Electrochemical Biomarker Detection in Common Metabolic Disorders
Metabolic control is of utmost importance for a number of metabolic diseases such as diabetes mellitus. With millions of people worldwide suffering from diabetes mellitus type 1 or type 2, these diseases are among the largest threats for the health care system. They decrease an individual’s life expectancy by ten years on average. Besides, diabetes mellitus is not only a financial burden, but also a personal and emotional one and is far from being fully understood. For patients who rely on metabolic control, which is of utmost importance in healthcare, CBmed is currently developing new approaches to biomarker detection: electrochemical sensor development.
Nowadays, sensors are gaining much of attention, in particular, electrochemical detection is an umbrella term for many different methods, which can be miniaturize A good example is one of the most frequently used sensors in the daily lives of thousands of people: the glucose sensor. It is important for patients with diabetes mellitus to perfectly dose their insulin. However, blood glucose level determination can only provide us a general diagnosis, which tells you that you have diabetes. But, we also need to understand that diabetes is not just diabetes. There are different kinds of diabetes as well e.g. type 1 and type 2 diabetes. Nowadays, insulin is the most commonly used biomarker as an indicator of the beta cell function, however, one of the disadvantage of insulin is that once a patient is taking insulin injection, the problem arises, wherein endogeneous and exogeneous insulin cannot be differentiated. This situation might lead to a misdiagnosis and wrong treatment plan.
Platform for biomarker research
To address this issue, CBmed provides a platform for biomarker research and together with Infineon technologies, a well know semi-conductor company, we aim to develop a portable sensing device to rapidly detect specific biomarkers related to common metabolic disorders, which is mainly found in the urine.
In this blog, we want tot give you a little overview on how this device has been developed. The method used is based on antigen-antibody interactions that is specific to our biomarker of interest. This reaction happens on the electrode surface, acting as the transducer element. This biological reaction will be then converted into an electrical signal. A end user device such as smart phone will read this signal, which is proportional to the concentration of the biomarker of interest.
The current development aims for a low-cost device which looks similar to a urinary cup. At the bottom will be an electrode, which can be bought at a pharmacy. After the urine gets collected in the cup, it can be put on a smartphone which does the data transfer using Near Field Communication (NFC). Within minutes, without the need of external hardware or a hospital, the measurement could be done anywhere – a fast, reliable, cost effective and accessible method for biomarker detection.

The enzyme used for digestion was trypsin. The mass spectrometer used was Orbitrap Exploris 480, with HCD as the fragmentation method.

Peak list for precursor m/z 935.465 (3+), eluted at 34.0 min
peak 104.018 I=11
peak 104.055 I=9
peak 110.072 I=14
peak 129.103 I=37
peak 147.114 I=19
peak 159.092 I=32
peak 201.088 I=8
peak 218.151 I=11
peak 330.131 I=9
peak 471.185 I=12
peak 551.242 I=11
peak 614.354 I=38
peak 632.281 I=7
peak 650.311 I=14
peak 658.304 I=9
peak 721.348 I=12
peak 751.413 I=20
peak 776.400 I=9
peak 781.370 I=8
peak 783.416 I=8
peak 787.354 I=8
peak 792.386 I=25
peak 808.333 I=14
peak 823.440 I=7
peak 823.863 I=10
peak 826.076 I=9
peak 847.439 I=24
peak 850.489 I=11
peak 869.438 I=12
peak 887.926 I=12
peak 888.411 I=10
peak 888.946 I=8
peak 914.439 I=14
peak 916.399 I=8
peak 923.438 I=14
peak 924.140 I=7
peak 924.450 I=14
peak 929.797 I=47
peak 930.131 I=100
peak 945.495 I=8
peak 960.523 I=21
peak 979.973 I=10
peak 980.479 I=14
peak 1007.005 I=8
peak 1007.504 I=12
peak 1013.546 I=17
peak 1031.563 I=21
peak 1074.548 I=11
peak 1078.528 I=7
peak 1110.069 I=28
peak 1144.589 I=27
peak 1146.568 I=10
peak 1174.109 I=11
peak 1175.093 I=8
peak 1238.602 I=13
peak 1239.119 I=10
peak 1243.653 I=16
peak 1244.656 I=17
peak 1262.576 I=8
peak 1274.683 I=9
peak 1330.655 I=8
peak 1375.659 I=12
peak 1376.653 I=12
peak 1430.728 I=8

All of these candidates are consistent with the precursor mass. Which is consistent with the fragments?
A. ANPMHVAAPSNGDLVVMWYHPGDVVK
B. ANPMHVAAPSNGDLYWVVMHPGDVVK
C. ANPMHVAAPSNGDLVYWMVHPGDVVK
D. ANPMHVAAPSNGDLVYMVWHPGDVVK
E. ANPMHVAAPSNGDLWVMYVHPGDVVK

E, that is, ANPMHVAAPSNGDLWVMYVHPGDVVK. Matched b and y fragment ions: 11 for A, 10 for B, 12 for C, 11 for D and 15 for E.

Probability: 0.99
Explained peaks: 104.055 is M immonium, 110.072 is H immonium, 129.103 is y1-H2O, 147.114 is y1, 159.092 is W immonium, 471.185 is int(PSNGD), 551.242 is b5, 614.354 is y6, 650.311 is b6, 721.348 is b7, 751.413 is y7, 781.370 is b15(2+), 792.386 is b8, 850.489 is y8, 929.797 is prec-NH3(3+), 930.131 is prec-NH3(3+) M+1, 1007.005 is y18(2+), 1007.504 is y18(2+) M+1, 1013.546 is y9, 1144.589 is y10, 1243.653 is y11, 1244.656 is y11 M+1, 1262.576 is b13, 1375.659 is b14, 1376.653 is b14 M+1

This device will be used in point of care setting design for simple handling by the end users. Therefore, it would be suitable to use either in clinical setting or non clinical setting and even in remote areas. This will also help clinicians for easier patients diagnosis and to closely monitor and control their patients. Especially to provide an immediate plan on their treatment options is of high importance.
The aim is the development of a portable sensing device to rapidly detect specific biomarkers related to common metabolic disorders, which is mainly found in the urine.
Various fields of application
So far, CBmed has already established a proof of concept for the detection of a wide range of concentrations of our target of interest. Though it should be mentioned that the electrochemical detection of proteins in urine is complex and still challenging. Therefore, further optimization of the developed sensor is still ongoing.
To create an intermediate non-invasive surrogate biomarker for various applications, urinary proteins have to be investigated outside the actual laboratory- and hospital-bound methods, which involves patients at their homes. A number of potential biomarkers using a stable device for various measurements in patients e.g. at risk for diabetic nephropathy will be established via this technology in the future.
A list of potential biomarkers has already been developed. They should be used in a multiplex approach on the sensor for clinical predictions from urine. besides the main focus on Diabetes detection and monitoring, there are other fields CBmed is interested in. For instance, one is Polycystic ovary syndrome. With 10-20% of women worldwide affected, it is the most common endocrine disorder. Characterisation of glucose metabolism in these women in combination with other endocrine parameters is crucial and a potential new field for POC (Point Of Care) devices. Besides, recent findings of new biomarker in preclampsia make it possible to develop an early and tight monitoring helping the mother and her unborn child.
There are many other fields where fast reliable electrochemical biomarker detection is needed, ranging from checking the menstrual cycle in the context of unfulfilled child-wish, muscle parameters for professional athletes or monitoring the drug level during therapy. Therefore, the next goal is to integrate this chip in a multiplex approach for clinical predictions from urine.